BERLIN (Reuters) - Qatar Airways will report a “very large loss” because of a regional political dispute that has slapped restrictions on the airline, its chief executive said on Wednesday.
The major Gulf airline lost access to 18 cities in Saudi Arabia, the United Arab Emirates (UAE), Egypt, and Bahrain last June when those four countries cut ties with Qatar after accusing it of supporting terrorism. Qatar denies the charges.
The restrictions, which include a ban on using airspace over the four countries, is “putting financial strain” on Qatar Airways, Chief Executive Akbar al-Baker told reporters at the ITB travel fair in Berlin.
“We will announce a very large loss during the current financial year which ends this month,” he said, without giving further details.
Baker has previously warned that Qatar Airways would make a loss but had declined to disclose how significant it would be.
Qatar Airways made 1.97 billion Qatari riyals ($541 million) profit in its previous fiscal year.
When asked if it was running short of cash, Baker said in an interview with Reuters TV that Qatar Airways may need to call on its state owners for extra funds should the blockade continue. “Not for the foreseeable future, but if it continues long term our shareholders will have to put additional equity into the company,” he said.
Saudi Arabia and the UAE were popular routes for Qatar Airways. The airspace ban means that for many flights to the west and south of the Gulf the airline has to fly longer routes around the four countries which requires more fuel and increases costs.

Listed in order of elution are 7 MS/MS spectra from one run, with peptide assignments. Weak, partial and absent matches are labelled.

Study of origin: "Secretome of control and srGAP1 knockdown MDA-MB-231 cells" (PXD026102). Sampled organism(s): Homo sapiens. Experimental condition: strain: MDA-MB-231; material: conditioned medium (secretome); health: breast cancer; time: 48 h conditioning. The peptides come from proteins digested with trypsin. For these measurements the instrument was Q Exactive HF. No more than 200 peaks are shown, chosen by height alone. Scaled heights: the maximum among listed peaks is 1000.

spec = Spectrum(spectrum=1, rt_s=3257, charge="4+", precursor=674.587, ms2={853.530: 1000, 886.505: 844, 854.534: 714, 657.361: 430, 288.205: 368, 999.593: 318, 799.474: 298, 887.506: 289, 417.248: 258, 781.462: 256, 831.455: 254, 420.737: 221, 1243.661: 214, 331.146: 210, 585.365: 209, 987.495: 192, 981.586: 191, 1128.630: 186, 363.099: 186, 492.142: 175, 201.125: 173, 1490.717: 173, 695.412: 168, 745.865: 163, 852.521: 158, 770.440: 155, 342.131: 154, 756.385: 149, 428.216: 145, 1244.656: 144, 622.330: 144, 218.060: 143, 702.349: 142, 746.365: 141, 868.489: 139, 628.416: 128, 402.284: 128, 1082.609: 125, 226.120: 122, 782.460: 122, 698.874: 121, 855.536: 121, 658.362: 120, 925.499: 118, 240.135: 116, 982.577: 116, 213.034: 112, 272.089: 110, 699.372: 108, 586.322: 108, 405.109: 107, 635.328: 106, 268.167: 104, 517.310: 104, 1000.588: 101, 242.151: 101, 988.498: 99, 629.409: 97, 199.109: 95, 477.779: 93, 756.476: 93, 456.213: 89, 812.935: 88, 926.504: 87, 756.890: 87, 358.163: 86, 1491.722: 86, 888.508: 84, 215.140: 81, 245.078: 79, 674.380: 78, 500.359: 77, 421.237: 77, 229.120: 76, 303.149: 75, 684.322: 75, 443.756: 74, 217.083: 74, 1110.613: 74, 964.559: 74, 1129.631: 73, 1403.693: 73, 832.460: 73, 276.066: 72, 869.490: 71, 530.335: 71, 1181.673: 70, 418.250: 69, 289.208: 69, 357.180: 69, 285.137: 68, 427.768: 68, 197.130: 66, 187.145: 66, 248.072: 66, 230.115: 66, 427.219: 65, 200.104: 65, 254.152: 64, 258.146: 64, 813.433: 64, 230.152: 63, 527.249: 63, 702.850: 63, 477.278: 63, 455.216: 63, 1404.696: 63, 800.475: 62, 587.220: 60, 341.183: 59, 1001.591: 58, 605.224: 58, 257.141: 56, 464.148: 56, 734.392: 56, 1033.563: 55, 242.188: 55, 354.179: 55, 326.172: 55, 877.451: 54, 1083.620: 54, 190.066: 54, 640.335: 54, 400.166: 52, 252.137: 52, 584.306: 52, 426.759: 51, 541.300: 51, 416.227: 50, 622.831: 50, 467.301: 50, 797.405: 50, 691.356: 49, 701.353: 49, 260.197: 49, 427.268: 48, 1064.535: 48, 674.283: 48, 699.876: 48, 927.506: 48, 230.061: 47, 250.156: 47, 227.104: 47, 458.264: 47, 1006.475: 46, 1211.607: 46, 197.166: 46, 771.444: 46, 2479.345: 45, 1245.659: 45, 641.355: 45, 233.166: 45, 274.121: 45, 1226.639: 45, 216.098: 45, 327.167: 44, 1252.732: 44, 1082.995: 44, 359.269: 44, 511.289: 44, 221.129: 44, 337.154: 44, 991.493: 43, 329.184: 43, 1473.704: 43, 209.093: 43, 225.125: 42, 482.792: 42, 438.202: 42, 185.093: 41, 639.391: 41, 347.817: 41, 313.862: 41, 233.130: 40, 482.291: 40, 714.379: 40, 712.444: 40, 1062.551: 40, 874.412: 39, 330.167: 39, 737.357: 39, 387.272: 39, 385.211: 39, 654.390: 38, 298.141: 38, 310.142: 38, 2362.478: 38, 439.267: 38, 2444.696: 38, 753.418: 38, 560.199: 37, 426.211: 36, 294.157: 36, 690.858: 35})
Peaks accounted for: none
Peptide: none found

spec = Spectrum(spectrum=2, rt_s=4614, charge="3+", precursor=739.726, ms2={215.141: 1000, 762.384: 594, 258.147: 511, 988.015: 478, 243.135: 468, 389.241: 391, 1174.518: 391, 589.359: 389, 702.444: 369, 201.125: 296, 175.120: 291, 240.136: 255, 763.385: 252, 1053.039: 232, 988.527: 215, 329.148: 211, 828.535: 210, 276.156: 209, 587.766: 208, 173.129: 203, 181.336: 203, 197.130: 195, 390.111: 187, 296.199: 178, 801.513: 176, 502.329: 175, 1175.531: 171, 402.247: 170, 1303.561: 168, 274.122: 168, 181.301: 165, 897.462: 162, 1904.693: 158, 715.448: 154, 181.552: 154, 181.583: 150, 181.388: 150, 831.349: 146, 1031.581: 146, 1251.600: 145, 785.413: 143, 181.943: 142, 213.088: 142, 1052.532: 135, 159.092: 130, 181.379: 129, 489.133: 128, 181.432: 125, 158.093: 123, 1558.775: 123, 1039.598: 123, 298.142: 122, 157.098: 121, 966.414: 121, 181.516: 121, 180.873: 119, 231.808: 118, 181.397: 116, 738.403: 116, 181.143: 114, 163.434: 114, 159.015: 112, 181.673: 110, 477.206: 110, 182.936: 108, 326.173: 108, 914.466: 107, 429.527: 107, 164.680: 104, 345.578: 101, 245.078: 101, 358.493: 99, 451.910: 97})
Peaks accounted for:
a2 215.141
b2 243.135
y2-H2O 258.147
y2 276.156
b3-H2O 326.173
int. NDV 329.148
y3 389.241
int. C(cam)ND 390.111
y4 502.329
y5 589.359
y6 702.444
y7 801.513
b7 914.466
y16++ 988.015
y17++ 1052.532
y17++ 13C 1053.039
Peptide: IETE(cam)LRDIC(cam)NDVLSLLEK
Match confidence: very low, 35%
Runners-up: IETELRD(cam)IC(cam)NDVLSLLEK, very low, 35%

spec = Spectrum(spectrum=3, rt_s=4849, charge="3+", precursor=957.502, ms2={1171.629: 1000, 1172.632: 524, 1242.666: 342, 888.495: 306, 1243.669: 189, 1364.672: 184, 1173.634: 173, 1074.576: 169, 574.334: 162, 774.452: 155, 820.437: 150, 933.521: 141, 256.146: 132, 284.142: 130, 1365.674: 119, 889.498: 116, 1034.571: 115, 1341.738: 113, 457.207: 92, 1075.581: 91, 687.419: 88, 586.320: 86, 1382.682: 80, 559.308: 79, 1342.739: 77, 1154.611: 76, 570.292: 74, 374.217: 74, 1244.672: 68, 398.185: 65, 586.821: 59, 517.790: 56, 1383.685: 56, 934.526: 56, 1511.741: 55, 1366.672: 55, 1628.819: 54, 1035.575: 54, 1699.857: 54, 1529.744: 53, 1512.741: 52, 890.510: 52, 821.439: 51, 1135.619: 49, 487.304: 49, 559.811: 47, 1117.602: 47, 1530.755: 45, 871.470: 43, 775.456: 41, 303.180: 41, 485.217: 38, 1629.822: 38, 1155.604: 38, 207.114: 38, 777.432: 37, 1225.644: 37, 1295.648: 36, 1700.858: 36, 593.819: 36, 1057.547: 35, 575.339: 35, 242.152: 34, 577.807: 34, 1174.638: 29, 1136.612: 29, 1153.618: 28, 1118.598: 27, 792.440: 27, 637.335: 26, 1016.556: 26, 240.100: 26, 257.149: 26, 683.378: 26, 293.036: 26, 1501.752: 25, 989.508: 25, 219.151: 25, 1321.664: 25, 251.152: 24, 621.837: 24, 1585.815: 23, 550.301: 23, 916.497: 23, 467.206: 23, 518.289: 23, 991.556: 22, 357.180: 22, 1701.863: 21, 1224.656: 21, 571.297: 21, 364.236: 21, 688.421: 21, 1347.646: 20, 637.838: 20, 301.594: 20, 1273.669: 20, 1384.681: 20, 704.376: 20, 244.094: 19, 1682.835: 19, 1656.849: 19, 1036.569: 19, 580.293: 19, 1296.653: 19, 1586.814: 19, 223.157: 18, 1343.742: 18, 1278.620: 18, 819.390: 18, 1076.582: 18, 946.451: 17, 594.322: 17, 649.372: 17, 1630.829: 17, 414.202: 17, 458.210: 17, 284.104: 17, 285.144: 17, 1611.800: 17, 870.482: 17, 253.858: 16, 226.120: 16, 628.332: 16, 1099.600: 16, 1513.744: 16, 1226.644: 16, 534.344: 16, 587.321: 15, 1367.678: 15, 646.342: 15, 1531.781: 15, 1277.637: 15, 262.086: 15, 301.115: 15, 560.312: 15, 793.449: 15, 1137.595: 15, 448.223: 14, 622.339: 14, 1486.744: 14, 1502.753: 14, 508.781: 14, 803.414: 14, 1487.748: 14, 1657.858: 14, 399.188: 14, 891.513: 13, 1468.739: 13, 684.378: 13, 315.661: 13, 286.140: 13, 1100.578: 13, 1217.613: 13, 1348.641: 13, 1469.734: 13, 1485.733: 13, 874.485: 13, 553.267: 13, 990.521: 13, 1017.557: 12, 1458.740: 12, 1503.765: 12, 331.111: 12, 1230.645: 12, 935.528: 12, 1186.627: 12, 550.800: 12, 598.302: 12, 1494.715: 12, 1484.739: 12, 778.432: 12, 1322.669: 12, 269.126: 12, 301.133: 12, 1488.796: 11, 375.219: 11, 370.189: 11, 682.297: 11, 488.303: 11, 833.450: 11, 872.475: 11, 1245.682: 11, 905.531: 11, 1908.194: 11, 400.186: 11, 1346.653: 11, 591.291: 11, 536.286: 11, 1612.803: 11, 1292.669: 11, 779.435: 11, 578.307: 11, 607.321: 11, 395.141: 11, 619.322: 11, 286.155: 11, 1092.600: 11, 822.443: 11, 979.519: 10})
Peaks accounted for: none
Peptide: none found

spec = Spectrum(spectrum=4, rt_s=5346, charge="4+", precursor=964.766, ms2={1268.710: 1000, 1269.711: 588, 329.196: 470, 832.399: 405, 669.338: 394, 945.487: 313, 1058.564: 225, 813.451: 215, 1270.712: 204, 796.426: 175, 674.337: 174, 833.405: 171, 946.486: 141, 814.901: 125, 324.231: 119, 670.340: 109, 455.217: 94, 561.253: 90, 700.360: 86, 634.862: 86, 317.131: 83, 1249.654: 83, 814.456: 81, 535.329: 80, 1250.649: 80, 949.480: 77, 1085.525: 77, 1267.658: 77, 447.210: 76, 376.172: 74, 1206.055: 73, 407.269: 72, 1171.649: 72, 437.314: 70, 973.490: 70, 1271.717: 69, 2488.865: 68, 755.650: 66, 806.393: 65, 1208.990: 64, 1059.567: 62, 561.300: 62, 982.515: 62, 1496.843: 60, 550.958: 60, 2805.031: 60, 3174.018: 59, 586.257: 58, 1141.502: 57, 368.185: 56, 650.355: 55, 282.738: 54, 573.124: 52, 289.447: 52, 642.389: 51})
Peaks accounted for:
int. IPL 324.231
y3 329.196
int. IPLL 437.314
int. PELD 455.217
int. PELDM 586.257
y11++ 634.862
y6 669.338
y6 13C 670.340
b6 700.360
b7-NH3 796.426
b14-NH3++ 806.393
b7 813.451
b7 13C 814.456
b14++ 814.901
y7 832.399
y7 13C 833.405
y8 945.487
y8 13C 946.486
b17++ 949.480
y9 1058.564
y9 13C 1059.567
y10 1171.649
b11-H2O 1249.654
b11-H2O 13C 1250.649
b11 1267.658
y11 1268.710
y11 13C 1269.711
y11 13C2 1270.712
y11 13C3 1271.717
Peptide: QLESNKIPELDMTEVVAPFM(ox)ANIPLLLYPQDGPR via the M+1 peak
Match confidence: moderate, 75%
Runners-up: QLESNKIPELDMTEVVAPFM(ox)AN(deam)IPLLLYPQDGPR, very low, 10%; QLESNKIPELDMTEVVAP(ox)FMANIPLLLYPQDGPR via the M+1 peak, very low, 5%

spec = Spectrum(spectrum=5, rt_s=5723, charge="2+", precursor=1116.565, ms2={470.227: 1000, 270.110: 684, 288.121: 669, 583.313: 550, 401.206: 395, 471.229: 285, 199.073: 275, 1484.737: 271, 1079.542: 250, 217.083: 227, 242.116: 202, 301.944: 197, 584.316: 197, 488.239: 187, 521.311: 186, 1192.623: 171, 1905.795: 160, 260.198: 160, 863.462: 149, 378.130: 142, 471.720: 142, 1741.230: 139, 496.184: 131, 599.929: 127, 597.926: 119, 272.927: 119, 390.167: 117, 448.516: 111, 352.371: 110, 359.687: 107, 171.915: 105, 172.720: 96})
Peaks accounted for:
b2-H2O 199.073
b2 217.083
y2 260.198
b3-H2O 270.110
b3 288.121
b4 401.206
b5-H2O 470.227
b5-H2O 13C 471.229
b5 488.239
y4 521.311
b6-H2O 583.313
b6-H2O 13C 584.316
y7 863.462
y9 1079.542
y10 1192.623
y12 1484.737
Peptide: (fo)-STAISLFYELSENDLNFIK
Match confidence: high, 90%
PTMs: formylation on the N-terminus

The carrier has added new destinations in different countries and on Wednesday announced a new route to London Gatwick starting in May.
Qatar has also been buying stakes in other airlines, most recently in Italian carrier Meridiana, which it will rename Air Italy.
Baker said the airline was not looking for any more investments in Europe, but remained interested in the United States and was waiting for Royal Air Maroc to go through a restructuring process before taking a stake.
In India, Qatar Airways is going through what Baker described as a “laborious” process of legal requirements before applying for a license to set up a domestic carrier there.
The political dispute with its neighbors remains unresolved despite efforts by fellow Gulf state Kuwait as well as the United States to mediate.
The government of Qatar agreed in January that Qatar Airways would release detailed financial information to the U.S. government as part of a response to accusations by U.S. airlines that the carrier had been illegally state-subsidized.
Qatar Airways has denied the allegations and Baker has said the release of the data would have no impact on the airline.
Writing by Alexander Cornwell, editing by Elaine Hardcastle